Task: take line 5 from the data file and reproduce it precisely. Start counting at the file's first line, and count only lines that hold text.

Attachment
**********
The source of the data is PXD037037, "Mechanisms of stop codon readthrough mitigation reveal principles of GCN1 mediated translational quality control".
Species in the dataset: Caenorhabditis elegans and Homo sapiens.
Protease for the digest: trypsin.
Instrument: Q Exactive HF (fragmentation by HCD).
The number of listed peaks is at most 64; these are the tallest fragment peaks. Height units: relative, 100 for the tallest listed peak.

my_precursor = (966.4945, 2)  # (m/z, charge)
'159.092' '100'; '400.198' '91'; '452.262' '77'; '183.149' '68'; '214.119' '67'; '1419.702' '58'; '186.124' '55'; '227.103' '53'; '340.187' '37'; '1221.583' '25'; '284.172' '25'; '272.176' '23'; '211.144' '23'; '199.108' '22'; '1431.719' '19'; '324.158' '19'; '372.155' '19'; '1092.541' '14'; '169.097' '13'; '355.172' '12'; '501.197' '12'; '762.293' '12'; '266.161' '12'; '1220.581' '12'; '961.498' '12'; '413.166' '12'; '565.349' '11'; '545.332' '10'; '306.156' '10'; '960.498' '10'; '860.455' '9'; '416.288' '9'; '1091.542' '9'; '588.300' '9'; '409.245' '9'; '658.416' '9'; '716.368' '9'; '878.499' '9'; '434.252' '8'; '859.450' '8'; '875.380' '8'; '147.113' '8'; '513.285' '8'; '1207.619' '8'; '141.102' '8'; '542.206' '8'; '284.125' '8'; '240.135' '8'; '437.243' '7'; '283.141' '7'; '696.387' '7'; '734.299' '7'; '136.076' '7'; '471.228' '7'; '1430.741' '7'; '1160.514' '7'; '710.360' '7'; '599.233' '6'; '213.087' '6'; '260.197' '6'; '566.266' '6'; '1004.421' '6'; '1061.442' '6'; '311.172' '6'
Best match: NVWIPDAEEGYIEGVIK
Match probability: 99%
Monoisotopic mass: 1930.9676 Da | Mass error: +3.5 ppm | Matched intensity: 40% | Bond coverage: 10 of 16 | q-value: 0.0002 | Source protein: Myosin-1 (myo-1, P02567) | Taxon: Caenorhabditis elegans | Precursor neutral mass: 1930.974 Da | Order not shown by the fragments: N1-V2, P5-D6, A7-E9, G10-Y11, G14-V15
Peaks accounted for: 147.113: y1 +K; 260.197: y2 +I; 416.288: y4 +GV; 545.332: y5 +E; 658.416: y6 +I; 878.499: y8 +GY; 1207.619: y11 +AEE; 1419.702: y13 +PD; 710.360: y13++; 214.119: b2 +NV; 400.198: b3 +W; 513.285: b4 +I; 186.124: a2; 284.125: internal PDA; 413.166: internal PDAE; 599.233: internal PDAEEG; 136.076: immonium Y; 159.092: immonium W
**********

The number of listed peaks is at most 64; these are the tallest fragment peaks. Height units: relative, 100 for the tallest listed peak.